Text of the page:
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Early language and literacy development

During the first three years of their lives, children begin language and literacy development, and their exposure to books and stories is especially important. These experiences, combined with their interactions with adults, help influence their success when it comes to language, reading and writing development. Accordingly, it is important to take an interactive and experiential approach to these subjects. 

However, early literacy does not equate to early reading, or promoting this approach in educational facilities. In fact, it is not appropriate to try to teach very young children, including infants and toddlers, actual reading and writing skills. It can discourage children who struggle with grasping these skills at such a young age from reading and writing in the future. Instead, the process should take a more organic, dynamic and gradual approach.

The curriculum during the first three years should make use of books, singing nursery rhymes, listening to stories, learning words and even scribbling. These activities help children master the building blocks required for more advanced language and literacy development.

We have compiled a list of qualities that books should have, depending on the age of their audience: 

Infants (0-6 months)

  • Books featuring simple and large pictures or designs with bright colors.
  • Cardboard books or ones that fold out, which can be propped up in the crib.
  • Cloth and soft vinyl books that contain simple pictures of people or common objects.

Infants (6-12 months)

  • Board books with photos of other babies and which feature bright colors. 
  • Books that include photos of familiar objects, such as balls and bottles.
  • Books with sturdy pages that they—often with your assistance—can begin to turn. 
  • Small plastic photo albums with pictures of family and friends.

Young Toddlers (12-24 months)

  • Board books made from sturdy materials, which they can carry.
  • Books with photos of children taking part in regular routines, such as sleeping or playing with their friends, siblings or family pets.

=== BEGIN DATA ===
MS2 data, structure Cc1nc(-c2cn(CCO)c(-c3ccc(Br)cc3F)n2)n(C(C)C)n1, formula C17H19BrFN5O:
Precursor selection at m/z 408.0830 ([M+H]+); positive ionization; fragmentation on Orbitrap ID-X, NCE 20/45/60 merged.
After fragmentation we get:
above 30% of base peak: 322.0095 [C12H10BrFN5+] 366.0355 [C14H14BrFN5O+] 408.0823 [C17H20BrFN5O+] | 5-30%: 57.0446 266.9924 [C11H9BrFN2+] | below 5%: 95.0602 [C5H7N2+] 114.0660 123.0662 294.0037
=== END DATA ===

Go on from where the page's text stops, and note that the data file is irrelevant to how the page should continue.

• Books for nap time. 
  • Books teaching children salutations, such as saying hello and good-bye.
  • Simple books, featuring only a few words on each page.
  • Books that feature rhymes or predictable text.
  • Animal books of all sizes and shapes.

Toddlers (2-3 years)

  • Books featuring simple stories.
  • Books that have rhymes children can easily memorize.
  • Books about subjects such as counting, the alphabet, shapes and sizes.
  • Books regarding certain themes, including animals, vehicles, playtime and sharing. 

Though it may seem difficult, integrating literacy and language development exercises into your classroom can be simple. Dedicating a few minutes everyday to reading aloud is very beneficial to young children. Children often are only able to sit still for a few minutes, but as they grow older, their attention span improves. In addition, always make sure to do the following:

  • Show children the cover page.
  • Let children turn the pages.
  • Talk about the pictures, and ask children questions about the story.
  • You can ask children relevant questions about their own family, pets or favorite activities in order to draw connections between literature and real life.

For further information about implementing these activities into your classroom, you can refer to ProSolutions Training's, "Learning Language: Ages Three to Five." Through this package, you will learn the key concepts behind how children acquire language, and how you can teach phonemic awareness skills to assist in literacy development. We also offer CDA training and CDA renewal